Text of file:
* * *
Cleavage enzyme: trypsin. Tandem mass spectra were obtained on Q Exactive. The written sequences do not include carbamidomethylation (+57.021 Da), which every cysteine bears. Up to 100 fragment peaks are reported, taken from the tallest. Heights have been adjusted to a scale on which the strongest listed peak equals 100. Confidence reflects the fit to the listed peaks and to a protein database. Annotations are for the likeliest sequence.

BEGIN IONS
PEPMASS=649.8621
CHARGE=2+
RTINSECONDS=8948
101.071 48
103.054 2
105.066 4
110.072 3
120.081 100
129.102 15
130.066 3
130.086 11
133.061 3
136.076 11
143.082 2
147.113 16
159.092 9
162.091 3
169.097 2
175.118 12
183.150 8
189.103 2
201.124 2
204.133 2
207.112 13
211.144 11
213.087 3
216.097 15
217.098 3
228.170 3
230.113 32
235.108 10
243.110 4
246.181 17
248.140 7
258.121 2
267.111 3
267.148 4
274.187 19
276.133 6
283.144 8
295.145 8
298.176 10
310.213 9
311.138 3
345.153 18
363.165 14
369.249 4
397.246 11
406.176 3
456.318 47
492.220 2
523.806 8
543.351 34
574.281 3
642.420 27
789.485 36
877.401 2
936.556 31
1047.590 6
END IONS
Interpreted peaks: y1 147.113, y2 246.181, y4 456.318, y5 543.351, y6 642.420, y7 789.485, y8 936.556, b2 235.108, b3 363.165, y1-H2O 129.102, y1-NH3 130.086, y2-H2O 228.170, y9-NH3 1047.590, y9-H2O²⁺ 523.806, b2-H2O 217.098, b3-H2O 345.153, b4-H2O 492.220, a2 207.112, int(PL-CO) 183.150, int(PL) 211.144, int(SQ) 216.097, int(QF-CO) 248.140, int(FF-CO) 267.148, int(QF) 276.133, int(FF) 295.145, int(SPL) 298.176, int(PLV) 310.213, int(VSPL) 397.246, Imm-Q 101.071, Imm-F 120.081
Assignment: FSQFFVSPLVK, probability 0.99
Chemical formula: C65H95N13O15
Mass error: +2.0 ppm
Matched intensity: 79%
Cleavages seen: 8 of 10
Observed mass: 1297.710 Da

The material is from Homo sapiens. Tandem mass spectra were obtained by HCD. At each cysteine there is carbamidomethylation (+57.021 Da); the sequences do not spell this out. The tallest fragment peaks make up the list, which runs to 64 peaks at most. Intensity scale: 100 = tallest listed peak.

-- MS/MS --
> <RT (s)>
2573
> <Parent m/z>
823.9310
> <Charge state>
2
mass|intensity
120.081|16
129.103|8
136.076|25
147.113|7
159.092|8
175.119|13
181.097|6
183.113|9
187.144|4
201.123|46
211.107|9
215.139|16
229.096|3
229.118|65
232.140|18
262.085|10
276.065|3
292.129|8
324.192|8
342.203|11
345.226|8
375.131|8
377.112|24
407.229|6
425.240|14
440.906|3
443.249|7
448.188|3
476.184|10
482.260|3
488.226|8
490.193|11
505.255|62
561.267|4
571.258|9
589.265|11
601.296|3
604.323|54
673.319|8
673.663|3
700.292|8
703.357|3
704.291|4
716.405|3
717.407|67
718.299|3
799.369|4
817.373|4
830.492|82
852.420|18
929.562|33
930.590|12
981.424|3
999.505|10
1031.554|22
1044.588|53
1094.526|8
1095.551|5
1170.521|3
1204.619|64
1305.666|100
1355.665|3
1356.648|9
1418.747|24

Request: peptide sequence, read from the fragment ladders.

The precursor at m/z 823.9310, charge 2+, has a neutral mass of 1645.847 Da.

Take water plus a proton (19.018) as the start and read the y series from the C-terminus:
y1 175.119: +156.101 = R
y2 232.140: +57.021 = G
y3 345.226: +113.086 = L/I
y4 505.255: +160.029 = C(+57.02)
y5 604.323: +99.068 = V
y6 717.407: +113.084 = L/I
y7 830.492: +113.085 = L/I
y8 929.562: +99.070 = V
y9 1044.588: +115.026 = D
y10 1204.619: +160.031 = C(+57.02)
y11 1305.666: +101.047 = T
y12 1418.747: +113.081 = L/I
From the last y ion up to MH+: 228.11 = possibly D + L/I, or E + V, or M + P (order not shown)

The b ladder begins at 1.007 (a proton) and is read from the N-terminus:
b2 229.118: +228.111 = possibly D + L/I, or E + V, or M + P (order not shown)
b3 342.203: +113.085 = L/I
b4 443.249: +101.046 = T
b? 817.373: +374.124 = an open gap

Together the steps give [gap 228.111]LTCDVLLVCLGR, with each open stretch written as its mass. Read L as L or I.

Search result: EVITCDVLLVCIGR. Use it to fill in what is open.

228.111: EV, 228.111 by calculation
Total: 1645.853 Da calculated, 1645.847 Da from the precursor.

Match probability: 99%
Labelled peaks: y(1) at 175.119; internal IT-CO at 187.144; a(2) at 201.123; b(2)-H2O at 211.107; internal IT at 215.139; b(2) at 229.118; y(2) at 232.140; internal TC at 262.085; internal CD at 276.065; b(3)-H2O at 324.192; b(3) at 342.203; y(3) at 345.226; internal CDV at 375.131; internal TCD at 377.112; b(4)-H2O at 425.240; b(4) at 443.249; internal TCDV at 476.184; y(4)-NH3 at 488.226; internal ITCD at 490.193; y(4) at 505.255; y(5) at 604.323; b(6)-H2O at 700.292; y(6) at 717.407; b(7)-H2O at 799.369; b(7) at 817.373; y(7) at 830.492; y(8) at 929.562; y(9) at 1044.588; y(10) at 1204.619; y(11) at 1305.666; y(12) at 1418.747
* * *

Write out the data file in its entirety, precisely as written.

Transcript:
Cleavage enzyme: trypsin. Tandem mass spectra were obtained on Q Exactive. The written sequences do not include carbamidomethylation (+57.021 Da), which every cysteine bears. Up to 100 fragment peaks are reported, taken from the tallest. Heights have been adjusted to a scale on which the strongest listed peak equals 100. Confidence reflects the fit to the listed peaks and to a protein database. Annotations are for the likeliest sequence.

BEGIN IONS
PEPMASS=649.8621
CHARGE=2+
RTINSECONDS=8948
101.071 48
103.054 2
105.066 4
110.072 3
120.081 100
129.102 15
130.066 3
130.086 11
133.061 3
136.076 11
143.082 2
147.113 16
159.092 9
162.091 3
169.097 2
175.118 12
183.150 8
189.103 2
201.124 2
204.133 2
207.112 13
211.144 11
213.087 3
216.097 15
217.098 3
228.170 3
230.113 32
235.108 10
243.110 4
246.181 17
248.140 7
258.121 2
267.111 3
267.148 4
274.187 19
276.133 6
283.144 8
295.145 8
298.176 10
310.213 9
311.138 3
345.153 18
363.165 14
369.249 4
397.246 11
406.176 3
456.318 47
492.220 2
523.806 8
543.351 34
574.281 3
642.420 27
789.485 36
877.401 2
936.556 31
1047.590 6
END IONS
Interpreted peaks: y1 147.113, y2 246.181, y4 456.318, y5 543.351, y6 642.420, y7 789.485, y8 936.556, b2 235.108, b3 363.165, y1-H2O 129.102, y1-NH3 130.086, y2-H2O 228.170, y9-NH3 1047.590, y9-H2O²⁺ 523.806, b2-H2O 217.098, b3-H2O 345.153, b4-H2O 492.220, a2 207.112, int(PL-CO) 183.150, int(PL) 211.144, int(SQ) 216.097, int(QF-CO) 248.140, int(FF-CO) 267.148, int(QF) 276.133, int(FF) 295.145, int(SPL) 298.176, int(PLV) 310.213, int(VSPL) 397.246, Imm-Q 101.071, Imm-F 120.081
Assignment: FSQFFVSPLVK, probability 0.99
Chemical formula: C65H95N13O15
Mass error: +2.0 ppm
Matched intensity: 79%
Cleavages seen: 8 of 10
Observed mass: 1297.710 Da

The material is from Homo sapiens. Tandem mass spectra were obtained by HCD. At each cysteine there is carbamidomethylation (+57.021 Da); the sequences do not spell this out. The tallest fragment peaks make up the list, which runs to 64 peaks at most. Intensity scale: 100 = tallest listed peak.

-- MS/MS --
> <RT (s)>
2573
> <Parent m/z>
823.9310
> <Charge state>
2
mass|intensity
120.081|16
129.103|8
136.076|25
147.113|7
159.092|8
175.119|13
181.097|6
183.113|9
187.144|4
201.123|46
211.107|9
215.139|16
229.096|3
229.118|65
232.140|18
262.085|10
276.065|3
292.129|8
324.192|8
342.203|11
345.226|8
375.131|8
377.112|24
407.229|6
425.240|14
440.906|3
443.249|7
448.188|3
476.184|10
482.260|3
488.226|8
490.193|11
505.255|62
561.267|4
571.258|9
589.265|11
601.296|3
604.323|54
673.319|8
673.663|3
700.292|8
703.357|3
704.291|4
716.405|3
717.407|67
718.299|3
799.369|4
817.373|4
830.492|82
852.420|18
929.562|33
930.590|12
981.424|3
999.505|10
1031.554|22
1044.588|53
1094.526|8
1095.551|5
1170.521|3
1204.619|64
1305.666|100
1355.665|3
1356.648|9
1418.747|24

Request: peptide sequence, read from the fragment ladders.

The precursor at m/z 823.9310, charge 2+, has a neutral mass of 1645.847 Da.

Take water plus a proton (19.018) as the start and read the y series from the C-terminus:
y1 175.119: +156.101 = R
y2 232.140: +57.021 = G
y3 345.226: +113.086 = L/I
y4 505.255: +160.029 = C(+57.02)
y5 604.323: +99.068 = V
y6 717.407: +113.084 = L/I
y7 830.492: +113.085 = L/I
y8 929.562: +99.070 = V
y9 1044.588: +115.026 = D
y10 1204.619: +160.031 = C(+57.02)
y11 1305.666: +101.047 = T
y12 1418.747: +113.081 = L/I
From the last y ion up to MH+: 228.11 = possibly D + L/I, or E + V, or M + P (order not shown)

The b ladder begins at 1.007 (a proton) and is read from the N-terminus:
b2 229.118: +228.111 = possibly D + L/I, or E + V, or M + P (order not shown)
b3 342.203: +113.085 = L/I
b4 443.249: +101.046 = T
b? 817.373: +374.124 = an open gap

Together the steps give [gap 228.111]LTCDVLLVCLGR, with each open stretch written as its mass. Read L as L or I.

Search result: EVITCDVLLVCIGR. Use it to fill in what is open.

228.111: EV, 228.111 by calculation
Total: 1645.853 Da calculated, 1645.847 Da from the precursor.

Match probability: 99%
Labelled peaks: y(1) at 175.119; internal IT-CO at 187.144; a(2) at 201.123; b(2)-H2O at 211.107; internal IT at 215.139; b(2) at 229.118; y(2) at 232.140; internal TC at 262.085; internal CD at 276.065; b(3)-H2O at 324.192; b(3) at 342.203; y(3) at 345.226; internal CDV at 375.131; internal TCD at 377.112; b(4)-H2O at 425.240; b(4) at 443.249; internal TCDV at 476.184; y(4)-NH3 at 488.226; internal ITCD at 490.193; y(4) at 505.255; y(5) at 604.323; b(6)-H2O at 700.292; y(6) at 717.407; b(7)-H2O at 799.369; b(7) at 817.373; y(7) at 830.492; y(8) at 929.562; y(9) at 1044.588; y(10) at 1204.619; y(11) at 1305.666; y(12) at 1418.747